Presidential Election is in Full Swing

 

presidential election 2016As July drew to a close the commerce department released the second quarter economic report with a disappointing 1.2% GDP annual growth rate, adjusted for inflation and seasonal impact.[1]  Consumer spending, which represents 2/3rd of the GDP, remained strong expanding at a rate of 4.2%, but it was offset by a reduction in business investment and a decline in government spending.  Economists anticipate that second quarter business revenues and profits will decline for the fourth straight quarter.

It came as no surprise that the Federal Reserve Board declined to raise rates in the July meeting and Federal Reserve officials released conflicting reports at the end of July.  Federal Reserve Bank of Dallas President Robert Kaplan said the Fed has to be cautious about raising rates when growth is sluggish, but San Francisco Fed President John Williams on the same day said underlying figures were encouraging and “we’ll be raising rates, not lowering them, over the next several years.”  He did not offer any specific timing however.[2]  Eyes will now be on the September Fed meeting as the next possible date to raise short term interest rates.  In our opinion, the likelihood of a rate increase before the presidential election is slim, but we could be wrong.  The stock market rally in July seems to indicate that investors believe an interest rate increase is not imminent.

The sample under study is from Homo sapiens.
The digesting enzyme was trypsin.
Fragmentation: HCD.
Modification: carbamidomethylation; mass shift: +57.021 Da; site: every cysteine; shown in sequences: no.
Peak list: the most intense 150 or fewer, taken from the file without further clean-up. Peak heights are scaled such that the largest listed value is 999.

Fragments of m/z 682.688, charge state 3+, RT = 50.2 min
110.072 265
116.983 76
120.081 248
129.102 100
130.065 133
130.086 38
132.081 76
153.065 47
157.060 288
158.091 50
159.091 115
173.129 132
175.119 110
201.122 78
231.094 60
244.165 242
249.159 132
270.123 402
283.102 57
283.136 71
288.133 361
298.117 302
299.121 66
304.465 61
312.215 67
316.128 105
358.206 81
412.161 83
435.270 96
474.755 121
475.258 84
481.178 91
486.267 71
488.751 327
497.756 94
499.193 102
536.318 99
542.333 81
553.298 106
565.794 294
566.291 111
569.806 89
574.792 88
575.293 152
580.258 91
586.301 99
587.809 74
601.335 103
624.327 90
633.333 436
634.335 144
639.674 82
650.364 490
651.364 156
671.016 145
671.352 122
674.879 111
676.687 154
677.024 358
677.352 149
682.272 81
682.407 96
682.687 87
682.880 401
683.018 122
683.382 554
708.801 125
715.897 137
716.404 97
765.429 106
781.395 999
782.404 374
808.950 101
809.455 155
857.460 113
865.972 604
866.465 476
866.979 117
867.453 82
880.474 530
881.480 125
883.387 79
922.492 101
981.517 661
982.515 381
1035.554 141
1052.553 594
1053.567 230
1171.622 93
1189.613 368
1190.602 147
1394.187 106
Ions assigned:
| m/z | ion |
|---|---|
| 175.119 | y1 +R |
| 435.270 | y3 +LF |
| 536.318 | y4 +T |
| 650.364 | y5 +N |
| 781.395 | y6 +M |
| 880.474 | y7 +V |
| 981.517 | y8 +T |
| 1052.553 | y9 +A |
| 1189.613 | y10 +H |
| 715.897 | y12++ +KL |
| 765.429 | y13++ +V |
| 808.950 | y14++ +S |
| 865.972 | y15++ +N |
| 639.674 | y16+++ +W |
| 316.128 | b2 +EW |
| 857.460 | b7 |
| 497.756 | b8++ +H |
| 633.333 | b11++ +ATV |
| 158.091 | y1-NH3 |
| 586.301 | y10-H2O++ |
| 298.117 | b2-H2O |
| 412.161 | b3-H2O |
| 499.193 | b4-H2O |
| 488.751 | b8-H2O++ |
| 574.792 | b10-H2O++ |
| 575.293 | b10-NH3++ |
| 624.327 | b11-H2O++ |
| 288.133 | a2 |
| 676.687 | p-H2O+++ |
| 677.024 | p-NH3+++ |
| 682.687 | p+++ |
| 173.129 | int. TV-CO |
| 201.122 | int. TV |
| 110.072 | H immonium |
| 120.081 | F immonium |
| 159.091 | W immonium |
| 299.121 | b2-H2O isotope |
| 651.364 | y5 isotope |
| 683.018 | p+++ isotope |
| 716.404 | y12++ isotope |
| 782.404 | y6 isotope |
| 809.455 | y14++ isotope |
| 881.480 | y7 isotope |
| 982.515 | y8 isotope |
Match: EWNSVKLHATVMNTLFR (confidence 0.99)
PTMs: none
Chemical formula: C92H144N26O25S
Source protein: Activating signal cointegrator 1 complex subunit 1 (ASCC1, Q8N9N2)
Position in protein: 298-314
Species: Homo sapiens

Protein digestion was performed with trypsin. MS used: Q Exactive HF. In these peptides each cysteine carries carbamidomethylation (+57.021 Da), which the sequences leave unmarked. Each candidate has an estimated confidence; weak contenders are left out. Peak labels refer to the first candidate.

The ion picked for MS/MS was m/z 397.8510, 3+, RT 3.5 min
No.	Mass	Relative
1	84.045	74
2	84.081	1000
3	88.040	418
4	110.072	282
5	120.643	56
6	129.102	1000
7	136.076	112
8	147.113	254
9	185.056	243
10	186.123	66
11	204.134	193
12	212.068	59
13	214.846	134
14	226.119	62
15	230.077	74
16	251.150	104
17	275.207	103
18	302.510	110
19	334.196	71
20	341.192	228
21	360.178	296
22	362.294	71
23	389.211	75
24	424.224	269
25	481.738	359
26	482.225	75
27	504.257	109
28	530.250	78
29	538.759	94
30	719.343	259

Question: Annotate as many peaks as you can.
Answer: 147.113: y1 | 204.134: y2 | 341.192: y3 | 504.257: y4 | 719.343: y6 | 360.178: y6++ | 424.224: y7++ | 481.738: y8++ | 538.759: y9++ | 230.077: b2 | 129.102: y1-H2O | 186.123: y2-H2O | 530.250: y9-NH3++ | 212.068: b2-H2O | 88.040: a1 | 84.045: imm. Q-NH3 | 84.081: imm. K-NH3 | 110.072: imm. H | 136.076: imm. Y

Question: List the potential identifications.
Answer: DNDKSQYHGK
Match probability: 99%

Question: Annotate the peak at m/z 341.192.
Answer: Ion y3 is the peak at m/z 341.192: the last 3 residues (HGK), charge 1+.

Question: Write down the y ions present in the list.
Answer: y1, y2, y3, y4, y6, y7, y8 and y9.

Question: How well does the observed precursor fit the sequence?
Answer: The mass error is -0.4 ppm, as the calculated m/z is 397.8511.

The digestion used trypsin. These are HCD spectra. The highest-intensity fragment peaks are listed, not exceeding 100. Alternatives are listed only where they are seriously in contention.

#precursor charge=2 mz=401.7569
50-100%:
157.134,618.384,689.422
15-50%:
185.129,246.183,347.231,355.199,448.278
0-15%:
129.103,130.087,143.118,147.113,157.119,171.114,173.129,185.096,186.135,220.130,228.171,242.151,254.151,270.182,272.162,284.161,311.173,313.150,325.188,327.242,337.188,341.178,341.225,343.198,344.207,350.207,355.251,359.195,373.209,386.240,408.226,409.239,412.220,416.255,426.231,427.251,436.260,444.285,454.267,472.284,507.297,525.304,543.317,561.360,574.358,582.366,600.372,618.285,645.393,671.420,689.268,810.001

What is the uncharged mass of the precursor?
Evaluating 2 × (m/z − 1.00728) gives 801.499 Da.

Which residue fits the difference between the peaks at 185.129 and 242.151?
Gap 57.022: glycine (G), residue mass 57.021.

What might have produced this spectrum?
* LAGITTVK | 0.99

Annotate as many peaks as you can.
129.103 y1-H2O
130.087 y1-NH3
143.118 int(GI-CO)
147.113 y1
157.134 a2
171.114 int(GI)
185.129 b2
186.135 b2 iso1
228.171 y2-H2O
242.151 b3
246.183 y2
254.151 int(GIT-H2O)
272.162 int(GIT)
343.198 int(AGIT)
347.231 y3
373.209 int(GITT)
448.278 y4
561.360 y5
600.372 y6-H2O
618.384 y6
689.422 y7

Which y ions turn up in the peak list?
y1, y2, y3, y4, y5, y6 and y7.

Following BREXIT and the market decline at the end of June, the Dow reached a new all-time high in the first half of July.  In the last two weeks of the month the benchmark index traded in a very narrow range and closed the month about 1% off its high.  U. S. Treasuries remained strong and gold continued its rally.  There is technical data to support a bullish outlook from here, but a pull-back in the short term is likely given the fast ride up in early July.

Following the political conventions in July, the Presidential Election is now in full swing.  There are stark differences between the candidates and about the only thing they have in common is their lack of favorability among voters.  There are very critical issues at stake including health care policy, Social Security, immigration policy, terrorism and national security, environmental policy and the character of the Supreme Court, but the election may come down to “it’s the economy, stupid”.  James Carville coined that phrase in the 1992 Clinton election.  Americans historically vote with their pocketbooks and if the economy is not on track, economic policy dominates the election.  With several major pollsters showing that 70% of likely voters believe America is going in the wrong direction, the economy could determine the outcome this year.  Watch what the candidates propose to do to fire up this economy. The economic and monetary policy of the next administration will impact the stock market for the next several years.

[1] http://www.wsj.com/articles/u-s-economy-grew-at-a-disappointing-1-2-in-2nd-quarter-1469795649?mod=djemalertNEWS
[2] Ibid

Written by Connie C. Guelich, CFP, AEP, CLU, ChFC.  This represents our view at the time of this writing and is subject to change.  This is not intended to be personal investment advice.   If you would like to discuss your own account, please don’t hesitate to call us.  We are here to help and welcome your call.

 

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